Sunday, 5 December 2010

Plutarch's Wars: Skythians and lots of Green Stuff

...or Scythians if you prefer!

I've never really fancied a Skythian army, but I seem to have always had a few figures for using in a variety of armies as far back as when I was using Peter Laing figures. I have a mixture of various sources although they are mostly stored away now that I have some Xyston figures.

For sources, I didn't go much further than the Osprey on these chaps. However, be careful! Virtually all of the figures in the plates are armoured and only one shows the typical Skythian cap which is worn by many of  the figures in Skythian art as well as depictions made by other nations. The Falcon figures range, which has some nice figures, follows the Osprey and as a result few of the range wear the caps.
One source which is worth a look is the Persian depiction of a fight between them and some Skythians. You can find it here - do a search for 'Scythian'.

For my Persians, I wanted to have some Massagetae armoured cavalry. There is a lot of discussion about how and whether they were linked to the western Skythians and what differences there would be in armour. Roman  Army Talk has a discussion with loads of links - many are in Russian but if you don't read the lingo then you can still look at the pictures! I did a lot of searching for suitable figures. There are various ones available for 'Scythian Heavy Cavalry'. Here are some I looked at.
Falcon: a good variety, based on the Osprey book. The figures are quite nice but perhaps a bit lacking in animation compared to more modern figures. Also quite small and reportedly difficult to get hold of.
Alain Touller: I was quite tempted. I've been told that the figures are small compared to other Touller figures.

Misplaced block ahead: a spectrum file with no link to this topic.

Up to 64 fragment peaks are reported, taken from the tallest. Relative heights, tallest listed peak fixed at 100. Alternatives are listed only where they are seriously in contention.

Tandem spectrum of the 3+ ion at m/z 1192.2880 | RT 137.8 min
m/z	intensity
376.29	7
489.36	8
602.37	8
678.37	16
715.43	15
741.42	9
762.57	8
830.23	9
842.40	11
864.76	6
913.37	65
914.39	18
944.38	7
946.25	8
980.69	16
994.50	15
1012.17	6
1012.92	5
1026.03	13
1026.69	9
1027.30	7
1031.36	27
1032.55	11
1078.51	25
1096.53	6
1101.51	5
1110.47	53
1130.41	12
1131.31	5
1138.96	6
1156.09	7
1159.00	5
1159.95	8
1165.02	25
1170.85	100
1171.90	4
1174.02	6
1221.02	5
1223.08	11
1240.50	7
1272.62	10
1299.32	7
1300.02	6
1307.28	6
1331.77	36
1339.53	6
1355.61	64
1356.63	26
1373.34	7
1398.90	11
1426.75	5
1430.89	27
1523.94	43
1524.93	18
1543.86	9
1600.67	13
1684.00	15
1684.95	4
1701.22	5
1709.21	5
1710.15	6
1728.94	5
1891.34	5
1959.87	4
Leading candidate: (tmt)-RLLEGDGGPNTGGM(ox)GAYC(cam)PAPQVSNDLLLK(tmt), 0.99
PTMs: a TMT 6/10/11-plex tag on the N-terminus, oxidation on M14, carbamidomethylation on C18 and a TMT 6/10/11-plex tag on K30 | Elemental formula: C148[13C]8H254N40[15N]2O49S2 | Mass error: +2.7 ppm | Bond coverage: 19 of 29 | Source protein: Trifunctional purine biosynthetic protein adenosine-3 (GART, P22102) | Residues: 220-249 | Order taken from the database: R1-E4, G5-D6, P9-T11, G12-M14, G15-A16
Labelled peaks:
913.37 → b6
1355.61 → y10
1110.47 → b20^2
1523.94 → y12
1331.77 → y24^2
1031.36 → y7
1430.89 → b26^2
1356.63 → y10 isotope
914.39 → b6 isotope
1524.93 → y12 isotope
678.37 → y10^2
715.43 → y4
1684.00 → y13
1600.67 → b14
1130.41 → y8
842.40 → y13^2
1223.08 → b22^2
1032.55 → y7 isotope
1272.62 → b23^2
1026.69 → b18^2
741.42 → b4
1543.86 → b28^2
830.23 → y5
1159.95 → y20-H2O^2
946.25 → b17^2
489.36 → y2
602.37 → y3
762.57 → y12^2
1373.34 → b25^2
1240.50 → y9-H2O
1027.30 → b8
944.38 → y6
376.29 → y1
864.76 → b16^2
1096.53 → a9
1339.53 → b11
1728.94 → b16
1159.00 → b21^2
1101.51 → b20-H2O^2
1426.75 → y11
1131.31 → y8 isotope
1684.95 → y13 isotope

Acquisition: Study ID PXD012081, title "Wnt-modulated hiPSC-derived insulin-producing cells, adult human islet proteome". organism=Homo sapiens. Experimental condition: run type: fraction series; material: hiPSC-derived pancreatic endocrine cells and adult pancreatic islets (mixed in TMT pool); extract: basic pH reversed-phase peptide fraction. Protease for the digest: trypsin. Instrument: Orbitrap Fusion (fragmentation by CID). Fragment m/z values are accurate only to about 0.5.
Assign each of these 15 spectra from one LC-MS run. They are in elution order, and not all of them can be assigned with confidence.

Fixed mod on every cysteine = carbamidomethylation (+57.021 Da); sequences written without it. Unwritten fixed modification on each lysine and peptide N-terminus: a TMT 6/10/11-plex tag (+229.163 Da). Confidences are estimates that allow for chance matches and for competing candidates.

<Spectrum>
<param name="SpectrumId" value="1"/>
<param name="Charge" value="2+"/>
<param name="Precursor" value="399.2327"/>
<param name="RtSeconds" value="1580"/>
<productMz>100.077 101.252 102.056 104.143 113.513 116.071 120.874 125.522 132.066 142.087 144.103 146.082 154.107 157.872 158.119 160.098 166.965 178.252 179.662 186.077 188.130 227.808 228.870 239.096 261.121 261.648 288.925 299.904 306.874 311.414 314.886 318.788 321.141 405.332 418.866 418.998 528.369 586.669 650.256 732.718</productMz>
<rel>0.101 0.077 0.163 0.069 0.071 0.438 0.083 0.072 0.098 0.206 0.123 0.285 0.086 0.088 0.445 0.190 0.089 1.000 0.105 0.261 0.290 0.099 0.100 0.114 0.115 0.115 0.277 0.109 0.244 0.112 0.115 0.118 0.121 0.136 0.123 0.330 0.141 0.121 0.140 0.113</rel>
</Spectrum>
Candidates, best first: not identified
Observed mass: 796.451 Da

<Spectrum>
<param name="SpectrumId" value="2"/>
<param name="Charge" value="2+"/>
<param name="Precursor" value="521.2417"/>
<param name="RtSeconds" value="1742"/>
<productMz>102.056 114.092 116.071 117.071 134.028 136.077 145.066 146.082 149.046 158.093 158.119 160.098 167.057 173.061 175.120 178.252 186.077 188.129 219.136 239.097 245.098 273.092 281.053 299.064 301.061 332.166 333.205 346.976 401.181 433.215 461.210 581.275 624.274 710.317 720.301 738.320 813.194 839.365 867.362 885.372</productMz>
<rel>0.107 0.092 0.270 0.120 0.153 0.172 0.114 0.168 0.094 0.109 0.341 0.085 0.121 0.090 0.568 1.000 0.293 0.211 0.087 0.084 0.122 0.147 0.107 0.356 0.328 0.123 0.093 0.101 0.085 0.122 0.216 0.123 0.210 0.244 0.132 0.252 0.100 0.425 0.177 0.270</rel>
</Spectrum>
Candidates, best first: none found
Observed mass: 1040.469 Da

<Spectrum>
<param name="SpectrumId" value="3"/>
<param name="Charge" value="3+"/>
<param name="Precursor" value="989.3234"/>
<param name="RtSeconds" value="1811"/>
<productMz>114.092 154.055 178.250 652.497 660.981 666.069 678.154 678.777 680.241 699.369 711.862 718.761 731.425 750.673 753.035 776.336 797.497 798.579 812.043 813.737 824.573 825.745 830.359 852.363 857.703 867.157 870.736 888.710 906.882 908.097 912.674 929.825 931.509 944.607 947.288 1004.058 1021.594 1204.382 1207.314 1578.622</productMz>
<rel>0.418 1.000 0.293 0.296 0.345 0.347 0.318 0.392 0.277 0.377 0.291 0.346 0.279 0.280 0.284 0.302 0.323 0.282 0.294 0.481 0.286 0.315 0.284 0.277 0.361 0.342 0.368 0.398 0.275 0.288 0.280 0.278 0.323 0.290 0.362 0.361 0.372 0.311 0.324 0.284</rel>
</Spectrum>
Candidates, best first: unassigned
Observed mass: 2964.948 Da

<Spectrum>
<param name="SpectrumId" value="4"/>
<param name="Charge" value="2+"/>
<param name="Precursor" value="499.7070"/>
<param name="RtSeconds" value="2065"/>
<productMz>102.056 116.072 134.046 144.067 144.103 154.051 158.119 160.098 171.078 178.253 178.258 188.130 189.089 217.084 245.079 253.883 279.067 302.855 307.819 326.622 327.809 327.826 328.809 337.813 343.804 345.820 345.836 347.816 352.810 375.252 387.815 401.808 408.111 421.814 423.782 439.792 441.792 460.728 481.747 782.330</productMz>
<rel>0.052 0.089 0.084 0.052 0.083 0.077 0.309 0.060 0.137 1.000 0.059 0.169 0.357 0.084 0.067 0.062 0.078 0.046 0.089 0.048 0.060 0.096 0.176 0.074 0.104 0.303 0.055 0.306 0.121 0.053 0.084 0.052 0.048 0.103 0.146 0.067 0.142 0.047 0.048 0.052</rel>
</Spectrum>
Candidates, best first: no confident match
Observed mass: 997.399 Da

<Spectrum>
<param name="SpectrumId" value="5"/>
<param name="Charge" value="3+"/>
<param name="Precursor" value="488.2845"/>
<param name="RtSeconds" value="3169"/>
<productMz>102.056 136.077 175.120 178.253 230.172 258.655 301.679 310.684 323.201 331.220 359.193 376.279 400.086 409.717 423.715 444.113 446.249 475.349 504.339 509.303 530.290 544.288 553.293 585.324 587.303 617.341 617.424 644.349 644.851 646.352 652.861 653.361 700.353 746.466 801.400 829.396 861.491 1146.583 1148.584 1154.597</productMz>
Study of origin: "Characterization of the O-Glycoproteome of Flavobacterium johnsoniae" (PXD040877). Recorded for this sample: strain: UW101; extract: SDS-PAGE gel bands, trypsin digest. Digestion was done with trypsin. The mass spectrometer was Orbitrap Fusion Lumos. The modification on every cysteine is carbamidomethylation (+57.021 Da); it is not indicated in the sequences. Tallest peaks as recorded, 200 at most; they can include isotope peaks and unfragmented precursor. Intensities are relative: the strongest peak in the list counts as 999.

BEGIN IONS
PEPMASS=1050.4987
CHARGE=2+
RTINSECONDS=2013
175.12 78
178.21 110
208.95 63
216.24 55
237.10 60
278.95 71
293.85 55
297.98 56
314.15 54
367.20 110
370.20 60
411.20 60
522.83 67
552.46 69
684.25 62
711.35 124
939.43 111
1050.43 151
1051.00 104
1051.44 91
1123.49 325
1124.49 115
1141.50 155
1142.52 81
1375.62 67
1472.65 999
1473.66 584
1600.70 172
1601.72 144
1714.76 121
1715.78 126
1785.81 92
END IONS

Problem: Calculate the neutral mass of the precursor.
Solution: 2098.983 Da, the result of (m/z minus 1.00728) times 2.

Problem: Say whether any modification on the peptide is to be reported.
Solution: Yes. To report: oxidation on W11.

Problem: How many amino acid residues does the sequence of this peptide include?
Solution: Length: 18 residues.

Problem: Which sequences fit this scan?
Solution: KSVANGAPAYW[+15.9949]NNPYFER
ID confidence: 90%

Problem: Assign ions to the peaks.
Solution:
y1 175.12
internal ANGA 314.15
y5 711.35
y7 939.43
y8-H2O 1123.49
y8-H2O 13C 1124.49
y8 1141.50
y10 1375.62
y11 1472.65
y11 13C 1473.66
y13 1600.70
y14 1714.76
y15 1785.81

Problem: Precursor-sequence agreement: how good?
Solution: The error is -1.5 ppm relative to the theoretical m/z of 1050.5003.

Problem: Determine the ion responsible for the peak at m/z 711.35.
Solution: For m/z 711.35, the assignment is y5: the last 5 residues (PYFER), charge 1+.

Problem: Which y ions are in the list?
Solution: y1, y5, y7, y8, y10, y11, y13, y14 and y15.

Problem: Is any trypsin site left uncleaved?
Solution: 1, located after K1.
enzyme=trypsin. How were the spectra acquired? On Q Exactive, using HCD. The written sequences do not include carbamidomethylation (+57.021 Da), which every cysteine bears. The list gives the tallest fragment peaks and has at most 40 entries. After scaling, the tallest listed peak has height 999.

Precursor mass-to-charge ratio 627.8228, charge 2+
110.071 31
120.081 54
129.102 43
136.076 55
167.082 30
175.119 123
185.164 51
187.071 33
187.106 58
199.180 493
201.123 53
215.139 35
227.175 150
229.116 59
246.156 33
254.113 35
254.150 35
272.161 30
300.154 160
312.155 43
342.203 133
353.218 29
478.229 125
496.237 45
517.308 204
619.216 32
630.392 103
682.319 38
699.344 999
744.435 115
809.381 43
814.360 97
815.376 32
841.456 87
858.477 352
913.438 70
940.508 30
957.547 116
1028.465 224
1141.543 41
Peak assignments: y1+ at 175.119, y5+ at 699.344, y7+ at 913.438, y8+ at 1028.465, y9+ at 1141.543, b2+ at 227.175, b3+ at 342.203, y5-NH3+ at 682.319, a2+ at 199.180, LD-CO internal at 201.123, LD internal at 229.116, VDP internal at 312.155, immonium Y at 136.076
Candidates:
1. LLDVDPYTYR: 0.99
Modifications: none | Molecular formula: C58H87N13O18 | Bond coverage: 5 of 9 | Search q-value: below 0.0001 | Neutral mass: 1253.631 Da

Essex: Only seems to be one pose and lacked the full armour I wanted. Their Later Saka figures have potential, though perhaps more for the period after the one I'm doing. The horse armour lacks a certain something too.
Khurasan: I think they have some Massagetae on the way.
Old Glory: Quite nice figures but again the armour wasn't what I wanted.
Donnington: One of the older ranges. Paint up quite nicely I believe.
I got very interested by the Tin Soldier figures on Madaxeman's very useful site - but they are actually 28mm!
Xyston: Used to list a Massagetae heavy in their range as being for future release, but no sign after many years. However, I had some spare figures so thought I would turn my hand to some conversions, aided by Green Stuff and snippers.

I had some Xyston 'Satrapal Guard' figures and a few 'Northern Thracian Cavalry' which I thought would fit the bill. Ideally, I would like all of them to have armoured horses but may end up mixing them. The main textual source for their appearance is Herodotus:
[1.215] In their dress and mode of living the Massagetae resemble the Scythians. They fight both on horseback and on foot, neither method is strange to them: they use bows and lances, but their favourite weapon is the battle-axe. Their arms are all either of gold or brass. For their spear-points, and arrow-heads, and for their battle-axes, they make use of brass; for head-gear, belts, and girdles, of gold. So too with the caparison of their horses, they give them breastplates of brass, but employ gold about the reins, the bit, and the cheek-plates. They use neither iron nor silver, having none in their country; but they have brass and gold in abundance.

I would like all of them to have armoured horses but may end up mixing them. I referred to the sources available in the Roman Army Talk discussion, the Osprey, Armies of the Macedonian and Punic Wars, the Montvert Persian book and Gorelik's book on the Eurasian nomads.
With much chopping and Green Stuffing, this is what I got.